Though she’d never admit it, growth strategist and business consultant Kristin Luck is a rock star in the market research world. Her jam, besides helping propel companies to exponential growth, is engaging audiences through storytelling. She’s leveraged her storytelling acumen into successes as a highly regarded thought leader, keynote speaker and valued advisor. We’ve delved into the topic of storytelling for market research with Kristin on this blog before. In fact, as both a testament to storytelling and Kristin’s popularity within the market research community, our first interview post with her is one of our most popular to date. That being the case, we decided to circle back to Kristin with a fresh set of questions on the topic of storytelling and its role in market research. Lucky for us, Kristin was generous enough to indulge us again. Here’s the rundown from our follow-up session:
Q: If you were to teach a class to market research professionals on how to be an effective storyteller, what topic would you cover on Day One?
KL: As it happens, I just led a storytelling workshop for ESOMAR in Amsterdam two months ago, and there’s one element in these workshops that I really try to stress – establishing a real connection with the person or persons you’re telling your story to. You need to be working with stories that are relevant and meaningful to your audience. Unfortunately, I think in many cases, people don’t take the time to establish a connection before they try to sell or communicate something. We get so focused on trying to communicate what it is that we want to communicate that we forget that we’re talking to real people and that connection component is really, really important. So, when I give a workshop, we spend the first hour talking about making that connection, actually practicing that skill, so that you can create connection in the generally short period of time you have in a business setting.
Being diligent about doing research in advance has made a huge impact in terms of my ability to connect with people.
Q: Is there a difference between trying to make a connection with a specific person versus a broader audience?
KL: Yes. An audience is more challenging because there are multiple people that you’re talking to and trying to connect with. If I’m talking to an audience of clients with a particular brand, then I’m trying to connect with them through an experience that I’ve had with that particular brand. Or through an experience I’ve had in a particular city if I’m speaking to them in that city or region. There’s a lot of ways you can make that connection with a group based on shared experiences.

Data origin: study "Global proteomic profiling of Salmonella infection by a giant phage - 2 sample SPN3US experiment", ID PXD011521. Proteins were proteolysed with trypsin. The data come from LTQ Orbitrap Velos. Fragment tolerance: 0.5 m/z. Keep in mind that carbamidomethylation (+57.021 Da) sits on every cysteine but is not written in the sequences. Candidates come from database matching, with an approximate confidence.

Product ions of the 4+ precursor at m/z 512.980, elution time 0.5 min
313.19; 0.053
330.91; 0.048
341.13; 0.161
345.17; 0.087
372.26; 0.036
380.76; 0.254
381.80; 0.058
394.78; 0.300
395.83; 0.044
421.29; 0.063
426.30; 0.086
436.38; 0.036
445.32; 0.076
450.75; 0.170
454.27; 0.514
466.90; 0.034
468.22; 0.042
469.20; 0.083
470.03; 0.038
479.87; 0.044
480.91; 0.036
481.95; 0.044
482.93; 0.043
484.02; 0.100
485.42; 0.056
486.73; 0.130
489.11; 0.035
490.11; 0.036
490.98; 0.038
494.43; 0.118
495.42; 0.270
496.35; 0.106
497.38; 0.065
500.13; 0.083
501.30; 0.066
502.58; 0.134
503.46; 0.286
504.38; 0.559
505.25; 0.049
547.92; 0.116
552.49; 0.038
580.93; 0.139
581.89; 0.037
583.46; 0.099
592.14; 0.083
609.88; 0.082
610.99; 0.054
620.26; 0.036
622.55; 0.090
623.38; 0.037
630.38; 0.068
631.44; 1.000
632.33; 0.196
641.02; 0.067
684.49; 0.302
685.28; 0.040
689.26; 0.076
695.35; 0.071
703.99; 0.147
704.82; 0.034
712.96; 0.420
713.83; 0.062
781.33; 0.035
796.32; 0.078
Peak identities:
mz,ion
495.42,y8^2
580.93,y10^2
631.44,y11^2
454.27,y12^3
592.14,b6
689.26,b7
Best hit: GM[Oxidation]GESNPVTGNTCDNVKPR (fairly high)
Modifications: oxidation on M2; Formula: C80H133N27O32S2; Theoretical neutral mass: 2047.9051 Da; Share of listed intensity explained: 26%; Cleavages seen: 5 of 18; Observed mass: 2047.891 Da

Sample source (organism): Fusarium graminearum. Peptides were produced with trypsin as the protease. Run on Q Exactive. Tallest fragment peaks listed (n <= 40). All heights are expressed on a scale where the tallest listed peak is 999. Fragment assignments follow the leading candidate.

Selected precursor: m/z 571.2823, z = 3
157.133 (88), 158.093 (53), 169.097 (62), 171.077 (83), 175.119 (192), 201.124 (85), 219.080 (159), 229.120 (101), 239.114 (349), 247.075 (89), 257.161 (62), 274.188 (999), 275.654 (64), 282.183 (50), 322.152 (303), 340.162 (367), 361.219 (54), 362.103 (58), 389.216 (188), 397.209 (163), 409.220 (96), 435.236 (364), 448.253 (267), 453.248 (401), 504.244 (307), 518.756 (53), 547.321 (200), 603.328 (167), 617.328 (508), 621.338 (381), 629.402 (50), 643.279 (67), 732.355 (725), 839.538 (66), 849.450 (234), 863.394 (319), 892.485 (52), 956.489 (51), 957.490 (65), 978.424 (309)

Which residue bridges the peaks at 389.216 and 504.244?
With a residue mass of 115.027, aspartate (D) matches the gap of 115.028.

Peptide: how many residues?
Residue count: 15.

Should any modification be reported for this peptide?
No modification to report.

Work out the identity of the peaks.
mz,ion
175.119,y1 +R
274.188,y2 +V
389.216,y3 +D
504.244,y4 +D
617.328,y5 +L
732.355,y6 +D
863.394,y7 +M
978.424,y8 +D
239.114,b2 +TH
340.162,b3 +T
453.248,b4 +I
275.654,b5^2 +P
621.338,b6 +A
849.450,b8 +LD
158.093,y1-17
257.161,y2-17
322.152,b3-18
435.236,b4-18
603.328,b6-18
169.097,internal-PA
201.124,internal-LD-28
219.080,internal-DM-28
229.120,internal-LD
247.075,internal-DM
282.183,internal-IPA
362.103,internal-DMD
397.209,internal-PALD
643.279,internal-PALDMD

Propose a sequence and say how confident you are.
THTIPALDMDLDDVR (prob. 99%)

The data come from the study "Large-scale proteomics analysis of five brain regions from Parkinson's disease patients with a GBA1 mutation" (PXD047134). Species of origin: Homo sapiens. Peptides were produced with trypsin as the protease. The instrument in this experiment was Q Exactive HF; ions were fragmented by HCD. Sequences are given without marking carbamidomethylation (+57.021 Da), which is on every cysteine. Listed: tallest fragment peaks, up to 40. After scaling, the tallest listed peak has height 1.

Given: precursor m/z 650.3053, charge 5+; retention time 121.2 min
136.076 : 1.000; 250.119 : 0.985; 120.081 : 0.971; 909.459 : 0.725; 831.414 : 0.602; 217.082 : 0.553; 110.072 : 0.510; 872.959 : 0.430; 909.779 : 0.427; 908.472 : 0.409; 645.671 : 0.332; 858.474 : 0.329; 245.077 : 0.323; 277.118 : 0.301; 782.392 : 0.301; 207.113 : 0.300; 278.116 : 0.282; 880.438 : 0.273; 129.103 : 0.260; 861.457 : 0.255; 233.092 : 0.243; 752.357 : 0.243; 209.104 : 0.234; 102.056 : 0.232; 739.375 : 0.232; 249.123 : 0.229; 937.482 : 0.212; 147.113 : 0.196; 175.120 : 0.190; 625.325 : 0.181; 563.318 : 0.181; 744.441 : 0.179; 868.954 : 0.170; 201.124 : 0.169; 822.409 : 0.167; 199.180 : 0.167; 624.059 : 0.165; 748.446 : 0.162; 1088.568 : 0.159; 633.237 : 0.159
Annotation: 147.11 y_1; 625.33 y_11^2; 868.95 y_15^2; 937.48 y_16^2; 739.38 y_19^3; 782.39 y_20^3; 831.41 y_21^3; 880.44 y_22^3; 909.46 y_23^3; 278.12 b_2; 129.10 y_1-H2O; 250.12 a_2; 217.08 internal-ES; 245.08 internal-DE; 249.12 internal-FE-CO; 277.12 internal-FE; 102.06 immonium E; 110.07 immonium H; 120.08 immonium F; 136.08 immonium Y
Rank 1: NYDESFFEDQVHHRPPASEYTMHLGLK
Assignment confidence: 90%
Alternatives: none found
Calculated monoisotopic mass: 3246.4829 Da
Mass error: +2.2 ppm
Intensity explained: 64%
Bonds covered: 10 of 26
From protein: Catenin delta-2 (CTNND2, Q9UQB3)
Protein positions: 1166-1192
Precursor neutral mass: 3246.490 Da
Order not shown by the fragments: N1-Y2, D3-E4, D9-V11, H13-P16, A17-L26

When it comes to connecting with a person I don’t really know, it’s easier now since we live in this unparalleled time of access to people’s personal information. So, if I’m meeting with someone for the first time or if I’m trying to establish a connection with someone in some meaningful way, then I’ll do a fair amount of research on them. I’ll go online and try to learn more about them. I’ll look to see if they’ve published a paper or any research recently. I’ll check out any pictures that I might find on Facebook or Google images- really anything that will give me clues as to who they are as a person and what makes them tick. Of course, there are always times that I don’t really have anything in common with somebody, but even that can be a point of connection or a good conversation starter. That’s unusual though because there’s almost always some common link between all of us. But certainly, being diligent about doing research in advance has made a huge impact in terms of my ability to connect with people.
Q: What’s the one storytelling skill and/or device that every market researcher should master?
KL: A lot of the data we work with in market research isn’t what I would consider really compelling. It’s hard to get your audience excited when you’re presenting results from the tenth iteration of a soup label package test, right? So, market researchers could really benefit by being able to tell stories in a way that connects with something memorable for their audience. The trick there is delivering meaning that goes deeper than just what you’re trying to convey so that the story you’re telling truly resonates. It’s definitely challenging, but worth the effort. Of course there are folks that would disagree. Steve Needel wrote an article on GreenBook where he argued that market researchers don’t need to adopt storytelling practices, concluding that many of us aren’t natural storytellers so working to master the skill is pointless. I agree with Steve to a certain degree in that some people are more naturally gifted storytellers than others. That said, there are a number of skills relevant to storytelling that you can definitely learn—like learning how to establish a connection with people and taking the necessary steps to ensure your research story connects in a way that’s memorable and meaningful. Now, will learning these skills make you the best storyteller in the world? Maybe not. But I believe you can absolutely learn the skills to become a proficient and effective storyteller.